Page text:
After a 3-point win over the Los Angeles Rams at Milwaukee County Stadium in week three, the Packers lost to the Giants by 24 in New York, before clobbering Tampa Bay 55-14 back in Green Bay – establishing an NFL record for the most points scored in the first half.
The 56 combined first-half points are also still a team record.
The game also established a record for the most punt return yards in a game, when Phillip Epps returned five kickoffs for 129 yards.
The mark stood for 13 seasons, until Desmond Howard ran his way into the record books by returning five kicks for 167 yards in Detroit Dec. 15, 1996.
The closest of those early-season games occurred in week seven against Washington at Lambeau Field, in front of a national television audience on Monday Night Football.
“It was just electric, the atmosphere, the temperature, the fans,” tight end Paul Coffman recalled in speaking with us July 17 in Green Bay. “And here are the Redskins, you know, Joe Theismann, John Riggins, all these big-name people, it was an opportunity for us to showcase the Green Bay Packers and the community on Monday night.”
The Packers hung on for a 48-47 win, after reigning NFL MVP Mark Moseley missed what would have been the game-winning field goal with just seconds remaining in regulation.
The 95 points scored is still a Green Bay record for most points by both teams in a regular-season game.
Harlan Huckleby’s eight kickoff returns is still a single-game record which has been tied four times since. The contest also established the franchise record for most first downs via the passing game by both teams, with 38.
The Packers began the second half of the season with a 34-14 loss to the Bengals in Cincinnati, after closing out the first eight games with a 20-17 overtime loss the Vikings in Green Bay.
The Pack rebounded, though, and logged back-to-back wins against Cleveland and Minnesota, before losing back-to-back overtime games to Detroit in Milwaukee and the Falcons in Atlanta.
The 23-20 loss to the Lions ended on a field goal by Eddie Murray. The 47-41 loss to the Falcons was decided when Kenny Johnson returned an interception for a touchdown, his second of the game – establishing an NFL record which still stands.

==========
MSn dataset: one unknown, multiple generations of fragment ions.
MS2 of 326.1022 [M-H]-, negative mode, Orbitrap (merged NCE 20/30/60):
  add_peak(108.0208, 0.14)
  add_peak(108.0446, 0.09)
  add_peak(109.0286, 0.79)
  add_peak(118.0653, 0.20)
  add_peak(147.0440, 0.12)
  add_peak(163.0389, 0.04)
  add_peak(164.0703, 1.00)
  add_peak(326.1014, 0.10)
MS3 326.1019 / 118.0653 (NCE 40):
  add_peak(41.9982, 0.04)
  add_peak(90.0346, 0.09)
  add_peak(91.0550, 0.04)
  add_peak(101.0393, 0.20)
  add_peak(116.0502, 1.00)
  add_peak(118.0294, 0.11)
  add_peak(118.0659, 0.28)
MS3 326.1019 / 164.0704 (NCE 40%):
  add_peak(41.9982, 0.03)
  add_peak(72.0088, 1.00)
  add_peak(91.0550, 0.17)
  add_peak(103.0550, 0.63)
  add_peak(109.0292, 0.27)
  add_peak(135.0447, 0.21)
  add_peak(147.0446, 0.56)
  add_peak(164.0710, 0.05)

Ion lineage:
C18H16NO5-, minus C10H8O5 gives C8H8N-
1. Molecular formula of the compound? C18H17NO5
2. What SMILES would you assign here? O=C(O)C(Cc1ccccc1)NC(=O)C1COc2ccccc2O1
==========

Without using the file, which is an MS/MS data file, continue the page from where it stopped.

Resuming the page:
That game also set a franchise record for the most first downs by both teams, at 57 — a record that stood for 29 years, until the Packers and Lions combined for 59 first downs Jan. 1, 2012.
After wins against the Bears and Buccaneers, the Packers closed out the season with a loss in Chicago.
Green Bay sat at 8-8 and in a three-way tie with the Bears and Vikings.
Tiebreakers gave the Packers second place. But two losses to the 9-7 Lions gave the NFC Central Division crown — and a playoff spot — to Detroit.
“It’s just a shame we didn’t go and have a better record than what we did because we had such good talent on that team. We could put up 30, 40 points every game, and we pretty much did that, but we just couldn’t stop anybody,” Gerry Ellis told Packerland.
“Just not good enough,” Dickey added. “But, you gotta be so lucky to have all of the pieces on a team and we didn’t have quite all of the pieces. And it’s not like today where you can go out and get a free agent that can come in and fill a spot or two or three. Back then there weren’t a bunch of trades. Different era. Different time.”
And while the Packers set scoring and yardage milestones, they also established franchise records on defense and special teams.
The 439 points the team surrendered is still the most by any Packers team in franchise history, and it’s 68 more than the 371 given up in each of the past two seasons, which featured 17-game schedules.
The 1983 squad also allowed the most first downs in a season (366), the most rushing first downs (171) and the most rushing touchdowns (28).
The Packers also played in five overtime games — a single-season NFL record which still stands.
After nine seasons, Packers Head Coach Bart Starr was fired Dec. 19, 1983, after compiling a regular-season record of 52-76-3 and a playoff mark of 1-1.
Under Starr, the Packers had just one winning season, posting a 5-3-1 record during the strike-shortened 1982 campaign.
With a new starting quarterback, and a somewhat revamped offense, .500 or worse is certainly not going to cut it, especially not for nine seasons.